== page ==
Superior author, 87, keeps up gardening, teaching and helping people.
At age 87, Imelda Dickinson is on a mission to contribute
her talents and to help people for as long as she is able.
The Superior woman works in health care and spends
what time she can on a variety of hobbies, including
sewing, gardening and writing. She retired at 65, but missed
working, so she spends 35 hours a week in home health
care, taking care of family members.
She began sewing lap quilts for disabled veterans and gets them to people in need through local groups. And you can even find her online at ImeldaDickinson.com.
Dickinson enjoys sharing stories and last year published
“Personolly Yours,” a collection of poetry and prose that tells
stories through the eyes of a doll.
“It’s a collection of 44 stories that I started writing 25 years ago. I would dress up a doll for a story I wanted to tell. The first one was Emily Dickinson. My father was related to her.”
What Dickinson shares includes some fantasy, but is in large part true stories from her interesting life.
Dickinson is originally of Saint Cloud, Minn., one of 13 siblings who lived in a 14- room house. She speaks fondly of her family — particularly her parents. As a girl, she spent time climbing trees and listening to her parents play music. Her mother could play eight instruments, and music was valued in the family. The children would trade chickens for music lessons. “In earlier years, Mom and Dad started a western band,” Dickinson said. “It was in the depression years.”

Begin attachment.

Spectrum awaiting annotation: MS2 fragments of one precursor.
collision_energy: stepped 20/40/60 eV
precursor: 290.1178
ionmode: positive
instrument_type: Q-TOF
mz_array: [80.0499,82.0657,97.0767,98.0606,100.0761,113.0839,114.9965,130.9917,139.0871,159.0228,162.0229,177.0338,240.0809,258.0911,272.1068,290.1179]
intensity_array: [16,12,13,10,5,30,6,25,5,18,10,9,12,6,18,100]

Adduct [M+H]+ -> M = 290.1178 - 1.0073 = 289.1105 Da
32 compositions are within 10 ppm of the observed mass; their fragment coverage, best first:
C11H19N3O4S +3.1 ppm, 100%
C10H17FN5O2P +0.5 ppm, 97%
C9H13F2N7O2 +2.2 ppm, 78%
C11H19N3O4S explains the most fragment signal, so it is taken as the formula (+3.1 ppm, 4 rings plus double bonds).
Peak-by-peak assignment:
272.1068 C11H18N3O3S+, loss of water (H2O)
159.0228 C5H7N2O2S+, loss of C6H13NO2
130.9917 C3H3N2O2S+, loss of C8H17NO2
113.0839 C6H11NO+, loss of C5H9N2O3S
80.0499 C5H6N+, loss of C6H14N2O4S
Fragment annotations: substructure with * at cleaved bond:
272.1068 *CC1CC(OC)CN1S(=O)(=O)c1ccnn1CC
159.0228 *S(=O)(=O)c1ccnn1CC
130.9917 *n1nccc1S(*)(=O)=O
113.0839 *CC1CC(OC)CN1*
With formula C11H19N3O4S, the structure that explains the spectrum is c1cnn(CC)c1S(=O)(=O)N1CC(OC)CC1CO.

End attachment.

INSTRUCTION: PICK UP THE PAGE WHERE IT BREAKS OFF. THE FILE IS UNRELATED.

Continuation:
Dickinson’s father was a hardworking man who loved his family. He was educated only through the fourth grade and helped raise his nine siblings. He grew up to build a family farm of his own and work full time. Dickinson’s mother was born on a farm.
When they had their own kids, farming continued to be an important part of their lives. Dickinson’s family lived on a 250-acre farm. They raised cows and tended a one-acre garden by the house. One of Dickinson’s chores was to clean the machine used to milk the cows. In the summer, she plucked potato buds and pulled weeds. She helped clean canning jars since her hands
were just the right size. The girls often helped their mother cook meals for the family and do laundry.
The family would play card games and listen to the radio. Some of their favorite programs were “The Lone Ranger,” “The Twilight Zone” and “Inner Sanctum.” Once they got a television, they would watch the “Lawrence Welk Show.”
When the circus arrived in town, Dickinson’s father would take them to see the show.
The children would go skating at a field near their house in the winter and check out books from the library.
As they grew, their parents allowed them to go to the Coliseum Dance Hall for dances — on the condition that one of the brothers would make sure they got home. Every Sunday, Dickinson’s family would attend church. The family needed two pews to sit together.
Dickinson grew to have her own family: three daughters, five grandchildren, one great-grandchild, and eight great great- grandchildren.
She was the first in her family to earn a high school education. She earned a master’s degree in natural health — the lessons her parents taught Dickinson on the farm took root and grew with her over the years. She loves fresh vegetables and sharing her knowledge with others. Healthy living is something she’s passionate about teaching. She has taught classes on vegetarian eating and handling stress.
Even today, when the weather allows, Dickinson can
be found growing peas, carrots and other vegetables, and tending her flowers. She continues to haul wood, rake leaves and shovel snow. “Be kind to one another and value friendships,” she advised. “Appreciate small things; they happen more often. I go to bed and thank God for another day of life.”
With an eye on the future, there is a second edition in the works titled “Personolly Yours, Too.” Dickinson is still working on it and looks forward to sharing more stories and adventures.